Wednesday, March 02, 2005

Wednesday, March 02, 2005
Waning Moon
Saturn Retrograde
Jupiter Retrograde
Cloudy and cold

I jolted awake this morning from one of the dumbest dreams I’ve ever had. I woke up absolutely convinced that I had to tell the show this weekend that I couldn’t do it because I was already booked elsewhere. Not only that I was booked, but that I had an opening night. I woke up thinking, “How am I going to tell them? Who could I recommend to cover me?” before realizing, “You idiot, if you were about to have an opening night, you’d be in previews this week and would have had to be replaced for daywork yesterday, etc., and you’d kind of notice.” How moronic can you get?

I’ve got the coffee on, and, hopefully, I can get out of the haze. That’s the part of the dream I remember. Whatever else was going on, I don’t feel as though I’ve gotten any sleep.

Which is not a good thing, since I have to do the matinee today and teach a double session tonight.

Day work was fine yesterday. The trains weren’t running too badly; I took a slightly earlier train to make sure I got there on time.

After work, I met a friend of mine for dinner. We hadn’t seen each other for months. She lent me her laptop a few months ago with my computer pitched a fit and I was on deadline, and, finally, I could give it back to her. She’s about to go into production for Chitty Chitty Bang Bang AND she’s in nursing school. Quite a heavy load for anyone to bear. But she’s always positive and organized, so I’m sure she will be fine.

After our Thai food, we went across the street to the St. Andrews Pub for a beer. The St. Andrews is a Scottish pub, and one of my favorite places in the city. Whenever I work a show at the Belasco, I’m in there constantly, because it’s right across the street. They have a good range of Scottish beers, most of the staff is from Scotland, and the food and atmosphere are both great. One of the bartenders who worked there when I first started going – during the revival of Follies ­– is still there, and it was good to catch up.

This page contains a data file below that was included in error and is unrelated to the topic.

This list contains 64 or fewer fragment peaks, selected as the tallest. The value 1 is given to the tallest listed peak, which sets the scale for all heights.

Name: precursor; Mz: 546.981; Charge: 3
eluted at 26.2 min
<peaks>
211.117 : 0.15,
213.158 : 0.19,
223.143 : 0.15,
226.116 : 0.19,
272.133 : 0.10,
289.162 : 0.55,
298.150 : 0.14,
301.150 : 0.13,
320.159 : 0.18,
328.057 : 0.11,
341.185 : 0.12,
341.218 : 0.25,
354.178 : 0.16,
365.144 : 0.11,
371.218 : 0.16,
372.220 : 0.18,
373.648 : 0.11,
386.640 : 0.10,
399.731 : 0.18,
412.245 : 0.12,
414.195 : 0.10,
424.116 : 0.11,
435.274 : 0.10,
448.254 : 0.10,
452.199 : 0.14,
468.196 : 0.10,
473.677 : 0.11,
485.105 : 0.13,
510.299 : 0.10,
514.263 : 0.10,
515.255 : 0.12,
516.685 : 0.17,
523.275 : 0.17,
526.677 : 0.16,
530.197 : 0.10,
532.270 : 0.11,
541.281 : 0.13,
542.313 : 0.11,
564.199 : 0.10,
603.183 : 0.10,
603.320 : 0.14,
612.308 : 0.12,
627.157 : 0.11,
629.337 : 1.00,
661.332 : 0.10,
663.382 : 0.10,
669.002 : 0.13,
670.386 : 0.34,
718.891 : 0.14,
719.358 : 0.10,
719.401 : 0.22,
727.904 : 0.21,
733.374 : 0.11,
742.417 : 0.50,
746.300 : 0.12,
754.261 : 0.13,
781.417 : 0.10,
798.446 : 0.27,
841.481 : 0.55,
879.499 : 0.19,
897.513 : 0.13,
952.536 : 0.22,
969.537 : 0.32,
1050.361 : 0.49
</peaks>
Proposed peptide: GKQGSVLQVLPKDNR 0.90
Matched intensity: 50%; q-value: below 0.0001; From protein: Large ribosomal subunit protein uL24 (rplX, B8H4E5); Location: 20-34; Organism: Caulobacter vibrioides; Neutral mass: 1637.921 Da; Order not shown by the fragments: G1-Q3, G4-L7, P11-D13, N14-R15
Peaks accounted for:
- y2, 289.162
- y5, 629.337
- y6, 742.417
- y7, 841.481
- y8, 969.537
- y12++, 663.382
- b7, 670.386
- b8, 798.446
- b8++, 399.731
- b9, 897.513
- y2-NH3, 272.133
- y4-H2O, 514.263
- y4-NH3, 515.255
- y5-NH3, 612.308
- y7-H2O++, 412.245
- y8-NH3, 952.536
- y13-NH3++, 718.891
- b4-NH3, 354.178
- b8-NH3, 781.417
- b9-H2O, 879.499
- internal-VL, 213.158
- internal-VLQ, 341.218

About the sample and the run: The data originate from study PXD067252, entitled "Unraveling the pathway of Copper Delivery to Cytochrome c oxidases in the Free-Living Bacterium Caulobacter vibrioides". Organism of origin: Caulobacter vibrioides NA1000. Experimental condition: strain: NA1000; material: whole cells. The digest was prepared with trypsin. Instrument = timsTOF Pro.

I remember when something happened by what show I worked on at the time.

For the record, I had the Fraoch Heather Ale -- one of my favorites, and that's the only place in the city to get it.

What’s nice about having dinner with this friend is we can have actual conversation – it’s not just small talk about “this happened” and “so and so said that”.

After dinner, I came home and tried to work on Widow’s Chamber. I’d counted on having all day today to work on it, and that’s just not going to happen.

A friend asked an interesting question in writers’ group last night, about how accurate the research needs to be in historical fiction. She’s feeling bogged down by the research in her WIP. I tried to explain my position, but I don’t think I was particularly articulate.

I think it’s important to capture the spirit of the time, the rhythm, and the cadence. If you’re going to use historical events, yes, you’d better be accurate. Because there will be someone out there who knows a great deal about the time and will be insulted if you get it wrong. I think if you don’t, you break your trust with the reader, and, ultimately, you lose the reader.

I think there are times you can bend some of the times in order to maintain the integrity of the story, but it needs to be an obvious choice and not come across as carelessness. I know I’ve stretched the truth a few times in Widow’s Chamber and I’ve rearranged certain events in Cutthroat Charlotte. I also make a point of mentioning that I’ve done it in my remarks, either on the website, or, when they are turned into novels, in an introduction. I don’t want to lose the reader’s trust.